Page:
Chapter 6
1989: Exxon Valdez Oil Spill
75
THE REPORTED STORY
The New York Times Abstract:
A tanker filled to capacity with crude oil ran aground and ruptured yesterday
25 miles from the southern end of the Trans-Alaska Pipeline, spewing her cargo
into water rich in marine life. (Shabecoff, 1989)
THE BACK STORY
T
HE TRANS-ALASKA PIPELINE SYSTEM
After oil was discovered in Prudhoe Bay on the northern coast of
Alaska in 1968, the Alyeska Pipeline Service Company was formed by the
owner companies: BP Exploration, ARCO, Exxon, Mobil, Amerada Hess,
Phillips, and Union. Alyeska determined that the most economic method
of transporting oil from Prudhoe Bay to the U.S. west coast was oil trans-
port through a pipeline from the bay to Valdez, followed by oil tanker
transport south. President Richard Nixon signed the Trans-Alaska Pipeline
Authorization Act on November 16, 1973.
The Trans-Alaska Pipeline System (TAPS) consists of an extensive 800
mile pipeline (Figure 6.1), 11 pump stations, and an oil terminal at Valdez;
it cost more than $8 billion to build (USDIBLM, 2005).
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76 Engineering Ethics: An Industrial Perspective
Figure 6.1 A section of the Trans-Alaska Pipeline that is elevated to prevent permafrost
from melting.
Courtesy U.S.Army Corps of Engineers.
TAPS is fed by several North Slope fields, including the Prudhoe Bay
Oil Field. Prudhoe accounts for one-fourth of total domestic U.S. produc-
tion and, through 1996, about one-eighth of U.S. consumption. The Valdez
terminal contains 18 holding tanks, each of which holds about 0.5 million
barrels of crude oil. Smaller storage facilities at Valdez add another 0.2
million barrel capacity. The average flow from the North Slope drilling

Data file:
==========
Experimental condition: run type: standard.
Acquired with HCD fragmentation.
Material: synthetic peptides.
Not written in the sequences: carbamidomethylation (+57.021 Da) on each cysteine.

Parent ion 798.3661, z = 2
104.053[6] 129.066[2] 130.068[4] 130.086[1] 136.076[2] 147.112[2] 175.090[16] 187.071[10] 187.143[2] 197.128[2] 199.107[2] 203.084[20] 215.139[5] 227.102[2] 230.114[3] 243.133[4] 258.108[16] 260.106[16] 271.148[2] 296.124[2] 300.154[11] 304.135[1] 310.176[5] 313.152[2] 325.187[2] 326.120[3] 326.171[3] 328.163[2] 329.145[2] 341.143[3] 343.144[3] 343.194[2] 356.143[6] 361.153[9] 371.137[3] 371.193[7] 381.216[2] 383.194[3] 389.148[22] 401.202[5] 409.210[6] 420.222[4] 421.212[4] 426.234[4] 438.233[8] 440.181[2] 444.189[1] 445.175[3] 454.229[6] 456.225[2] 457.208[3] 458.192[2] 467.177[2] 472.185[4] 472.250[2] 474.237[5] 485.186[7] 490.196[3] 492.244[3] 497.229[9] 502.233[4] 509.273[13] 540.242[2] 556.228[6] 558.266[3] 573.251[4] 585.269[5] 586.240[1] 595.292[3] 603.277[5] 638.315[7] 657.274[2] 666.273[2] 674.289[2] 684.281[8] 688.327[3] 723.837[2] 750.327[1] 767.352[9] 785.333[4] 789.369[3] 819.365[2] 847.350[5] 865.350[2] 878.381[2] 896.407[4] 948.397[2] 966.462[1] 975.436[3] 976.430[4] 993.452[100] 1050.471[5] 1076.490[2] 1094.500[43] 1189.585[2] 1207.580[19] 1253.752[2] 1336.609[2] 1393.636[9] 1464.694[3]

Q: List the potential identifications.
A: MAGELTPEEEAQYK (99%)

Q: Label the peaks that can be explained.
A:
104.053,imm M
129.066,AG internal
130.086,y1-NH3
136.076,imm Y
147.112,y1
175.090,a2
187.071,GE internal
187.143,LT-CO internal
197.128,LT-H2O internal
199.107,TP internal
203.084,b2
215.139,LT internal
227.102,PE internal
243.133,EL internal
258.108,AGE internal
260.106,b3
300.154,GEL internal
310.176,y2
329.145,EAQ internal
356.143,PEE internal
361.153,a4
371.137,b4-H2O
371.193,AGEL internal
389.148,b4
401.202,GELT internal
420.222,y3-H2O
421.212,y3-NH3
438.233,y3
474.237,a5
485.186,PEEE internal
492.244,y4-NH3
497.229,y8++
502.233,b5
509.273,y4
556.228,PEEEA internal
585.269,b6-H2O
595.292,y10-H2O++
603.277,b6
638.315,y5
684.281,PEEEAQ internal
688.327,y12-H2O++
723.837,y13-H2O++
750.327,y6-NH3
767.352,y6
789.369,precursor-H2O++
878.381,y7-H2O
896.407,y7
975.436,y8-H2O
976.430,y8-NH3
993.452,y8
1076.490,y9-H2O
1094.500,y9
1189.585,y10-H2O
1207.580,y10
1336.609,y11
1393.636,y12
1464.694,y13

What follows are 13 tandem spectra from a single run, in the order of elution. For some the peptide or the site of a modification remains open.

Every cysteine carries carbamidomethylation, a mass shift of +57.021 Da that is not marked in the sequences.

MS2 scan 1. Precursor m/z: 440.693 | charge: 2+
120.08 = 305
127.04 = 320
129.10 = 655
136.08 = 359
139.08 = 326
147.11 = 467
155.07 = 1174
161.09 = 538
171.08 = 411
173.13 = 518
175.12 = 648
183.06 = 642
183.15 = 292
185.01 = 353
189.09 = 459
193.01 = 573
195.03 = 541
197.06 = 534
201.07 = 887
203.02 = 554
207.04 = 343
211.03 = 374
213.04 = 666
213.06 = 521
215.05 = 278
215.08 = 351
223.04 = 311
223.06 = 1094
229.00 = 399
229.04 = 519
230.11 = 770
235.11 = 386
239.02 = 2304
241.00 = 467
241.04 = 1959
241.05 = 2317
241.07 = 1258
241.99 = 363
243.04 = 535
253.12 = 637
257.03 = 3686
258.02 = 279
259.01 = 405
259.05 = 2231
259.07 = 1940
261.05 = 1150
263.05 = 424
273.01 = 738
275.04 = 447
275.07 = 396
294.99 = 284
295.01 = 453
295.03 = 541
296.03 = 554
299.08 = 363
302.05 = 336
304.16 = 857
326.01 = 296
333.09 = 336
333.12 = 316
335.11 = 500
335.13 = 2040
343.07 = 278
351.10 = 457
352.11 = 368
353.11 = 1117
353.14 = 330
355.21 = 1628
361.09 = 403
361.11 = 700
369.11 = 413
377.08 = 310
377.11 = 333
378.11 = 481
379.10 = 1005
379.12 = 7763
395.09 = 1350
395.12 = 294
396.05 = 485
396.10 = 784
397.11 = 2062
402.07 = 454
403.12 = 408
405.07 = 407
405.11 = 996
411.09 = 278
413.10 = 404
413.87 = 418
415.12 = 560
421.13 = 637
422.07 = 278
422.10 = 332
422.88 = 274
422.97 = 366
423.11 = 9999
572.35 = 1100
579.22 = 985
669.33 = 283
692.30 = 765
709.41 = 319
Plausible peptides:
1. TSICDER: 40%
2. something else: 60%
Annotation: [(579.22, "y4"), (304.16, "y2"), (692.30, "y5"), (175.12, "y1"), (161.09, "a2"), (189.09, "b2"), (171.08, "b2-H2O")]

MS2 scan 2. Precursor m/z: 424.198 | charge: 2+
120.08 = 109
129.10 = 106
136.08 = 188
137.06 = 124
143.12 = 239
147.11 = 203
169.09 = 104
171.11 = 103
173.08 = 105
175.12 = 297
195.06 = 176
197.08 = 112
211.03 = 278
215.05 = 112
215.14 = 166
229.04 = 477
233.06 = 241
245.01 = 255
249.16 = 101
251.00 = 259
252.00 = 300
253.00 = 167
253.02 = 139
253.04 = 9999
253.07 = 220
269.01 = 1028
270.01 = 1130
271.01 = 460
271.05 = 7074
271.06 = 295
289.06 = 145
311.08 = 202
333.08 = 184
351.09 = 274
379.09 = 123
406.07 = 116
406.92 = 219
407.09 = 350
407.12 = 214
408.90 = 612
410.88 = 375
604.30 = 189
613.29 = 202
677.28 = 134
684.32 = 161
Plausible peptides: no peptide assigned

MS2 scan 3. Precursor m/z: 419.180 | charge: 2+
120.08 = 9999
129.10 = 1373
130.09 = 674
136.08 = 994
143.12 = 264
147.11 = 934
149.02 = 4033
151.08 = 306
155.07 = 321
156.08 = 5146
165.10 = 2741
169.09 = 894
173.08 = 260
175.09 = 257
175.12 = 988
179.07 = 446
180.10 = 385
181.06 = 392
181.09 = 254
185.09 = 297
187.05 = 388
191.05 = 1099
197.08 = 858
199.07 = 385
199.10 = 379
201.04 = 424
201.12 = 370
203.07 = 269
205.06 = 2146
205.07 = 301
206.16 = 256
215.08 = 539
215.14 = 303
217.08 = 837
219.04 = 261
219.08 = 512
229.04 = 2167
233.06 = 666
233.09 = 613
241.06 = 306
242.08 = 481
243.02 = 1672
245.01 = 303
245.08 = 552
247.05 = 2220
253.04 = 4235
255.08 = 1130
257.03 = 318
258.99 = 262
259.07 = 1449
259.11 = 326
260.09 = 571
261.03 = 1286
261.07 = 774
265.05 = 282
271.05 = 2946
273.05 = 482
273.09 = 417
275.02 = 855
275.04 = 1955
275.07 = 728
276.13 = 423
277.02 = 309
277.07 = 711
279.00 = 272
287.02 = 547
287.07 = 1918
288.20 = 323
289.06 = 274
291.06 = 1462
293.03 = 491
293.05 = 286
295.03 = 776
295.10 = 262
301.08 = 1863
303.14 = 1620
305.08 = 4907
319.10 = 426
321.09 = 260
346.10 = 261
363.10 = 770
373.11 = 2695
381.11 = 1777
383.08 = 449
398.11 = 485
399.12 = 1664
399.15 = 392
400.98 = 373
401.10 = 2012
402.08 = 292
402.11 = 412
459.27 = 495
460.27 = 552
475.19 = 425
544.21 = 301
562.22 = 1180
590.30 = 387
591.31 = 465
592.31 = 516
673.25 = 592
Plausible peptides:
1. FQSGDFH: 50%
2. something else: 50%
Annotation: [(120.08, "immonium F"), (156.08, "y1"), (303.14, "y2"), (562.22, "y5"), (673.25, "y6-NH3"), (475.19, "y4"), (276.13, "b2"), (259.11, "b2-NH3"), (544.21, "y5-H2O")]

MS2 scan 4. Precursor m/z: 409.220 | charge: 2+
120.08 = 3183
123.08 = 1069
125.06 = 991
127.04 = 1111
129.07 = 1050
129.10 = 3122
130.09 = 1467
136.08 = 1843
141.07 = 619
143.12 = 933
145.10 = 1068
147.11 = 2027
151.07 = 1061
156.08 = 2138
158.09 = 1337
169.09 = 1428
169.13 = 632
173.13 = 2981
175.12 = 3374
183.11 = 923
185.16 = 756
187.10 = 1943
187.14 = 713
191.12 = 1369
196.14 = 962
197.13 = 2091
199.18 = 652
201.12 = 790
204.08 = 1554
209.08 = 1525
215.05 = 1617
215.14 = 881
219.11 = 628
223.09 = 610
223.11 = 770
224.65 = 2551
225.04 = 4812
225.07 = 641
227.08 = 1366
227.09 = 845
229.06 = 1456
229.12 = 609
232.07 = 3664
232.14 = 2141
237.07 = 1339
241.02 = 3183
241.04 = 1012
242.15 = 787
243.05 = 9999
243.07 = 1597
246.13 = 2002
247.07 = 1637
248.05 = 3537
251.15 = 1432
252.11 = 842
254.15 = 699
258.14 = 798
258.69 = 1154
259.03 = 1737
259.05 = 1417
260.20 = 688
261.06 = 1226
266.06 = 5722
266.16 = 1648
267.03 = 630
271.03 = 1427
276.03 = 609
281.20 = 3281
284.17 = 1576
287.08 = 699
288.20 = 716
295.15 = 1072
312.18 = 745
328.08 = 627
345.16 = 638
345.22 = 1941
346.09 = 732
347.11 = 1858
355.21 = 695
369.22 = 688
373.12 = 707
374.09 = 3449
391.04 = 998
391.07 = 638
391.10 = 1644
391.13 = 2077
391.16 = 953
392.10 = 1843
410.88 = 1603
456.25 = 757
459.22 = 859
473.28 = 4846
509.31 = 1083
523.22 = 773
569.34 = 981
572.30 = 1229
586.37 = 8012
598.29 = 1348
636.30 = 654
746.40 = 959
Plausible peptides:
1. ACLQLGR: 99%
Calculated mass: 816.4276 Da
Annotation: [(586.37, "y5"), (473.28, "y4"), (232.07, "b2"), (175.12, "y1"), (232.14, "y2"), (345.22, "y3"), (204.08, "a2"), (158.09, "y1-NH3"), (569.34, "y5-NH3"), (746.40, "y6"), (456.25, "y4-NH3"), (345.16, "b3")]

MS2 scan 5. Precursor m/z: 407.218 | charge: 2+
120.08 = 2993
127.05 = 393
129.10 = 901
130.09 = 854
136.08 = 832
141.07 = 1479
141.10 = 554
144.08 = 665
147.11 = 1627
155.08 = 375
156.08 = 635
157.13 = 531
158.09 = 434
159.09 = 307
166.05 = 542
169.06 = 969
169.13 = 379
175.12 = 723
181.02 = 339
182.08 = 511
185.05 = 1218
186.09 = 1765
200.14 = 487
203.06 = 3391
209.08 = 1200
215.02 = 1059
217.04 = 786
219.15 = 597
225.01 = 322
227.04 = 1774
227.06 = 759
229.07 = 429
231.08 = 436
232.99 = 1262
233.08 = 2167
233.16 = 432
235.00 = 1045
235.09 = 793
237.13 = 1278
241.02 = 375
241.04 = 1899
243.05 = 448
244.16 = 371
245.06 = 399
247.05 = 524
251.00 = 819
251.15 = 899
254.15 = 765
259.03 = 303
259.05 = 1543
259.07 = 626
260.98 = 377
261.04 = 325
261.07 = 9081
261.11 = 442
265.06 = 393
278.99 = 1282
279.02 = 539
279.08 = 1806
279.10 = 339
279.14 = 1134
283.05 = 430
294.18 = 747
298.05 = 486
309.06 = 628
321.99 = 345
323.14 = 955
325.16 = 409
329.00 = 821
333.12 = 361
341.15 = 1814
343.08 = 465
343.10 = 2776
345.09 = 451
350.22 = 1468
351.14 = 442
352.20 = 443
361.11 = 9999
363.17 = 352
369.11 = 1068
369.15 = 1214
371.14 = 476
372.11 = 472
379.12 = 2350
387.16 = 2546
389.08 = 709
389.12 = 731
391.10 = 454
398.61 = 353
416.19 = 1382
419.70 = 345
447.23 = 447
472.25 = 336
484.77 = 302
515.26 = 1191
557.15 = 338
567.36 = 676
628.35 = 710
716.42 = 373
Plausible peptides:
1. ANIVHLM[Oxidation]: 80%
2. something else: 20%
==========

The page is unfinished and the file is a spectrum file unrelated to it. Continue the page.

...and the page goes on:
sites for many years was 1.8 million barrels per day, or more than 650 mil-
lion barrels per year. The Valdez shipping lanes through Prince William
Sound are shown in Figure 6.2.
Alaska is very dependent on TAPS. Between 1969 and 1987, Alaskan
state taxes amounted to $1.5 billion per year; federal taxes amounted to $2
billion per year. During this same period, Alyeska made about $2.4 billion
per year in profit. Every year, each Alaska resident receives a TAPS divi-
dend check of between $800 and $1000. This conflict of interest may
explain why Alaskans allowed Alyeska to let construction and operations
requirements, which were conditions of congressional TAPS approval,
lapse. Even though the traditional Valdez industry is fishing, with more
successful fishermen able to bring in annual incomes of six figures,Alyeska
was allowed to extensively pollute Valdez waters.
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1989: Exxon Valdez Oil Spill 77
Figure 6.2 Prince William Sound and its shipping lanes.
Reprinted from Skinner, 1989, with additional citations.
These unfulfilled congressional requirements included 14 additional
storage tanks, an incinerator to destroy toxic sludge produced by the termi-
nals’ operations; and stainless steel (replaced by less expensive carbon
steel) in the toxic vapor recovery system of the storage tanks. The carbon
steel pipe sprang dozens of leaks, resulting in more toxic vapors being
released into the atmosphere. Although Alyeska had promised that its
oil fleet would be composed of double-hulled tankers, almost all tankers
reaching Valdez were single hulled.
The state of Alaska estimated that up to 1000 tons of hydrocarbons per
week entered the air through vents on the decks of the tanks. However,
Alyeska argued that tanker emissions were not its responsibility. Ballast
water also polluted the environment. Ballast water is carried by tankers
traveling to the Alyeska terminal to remain stable. The water is stored in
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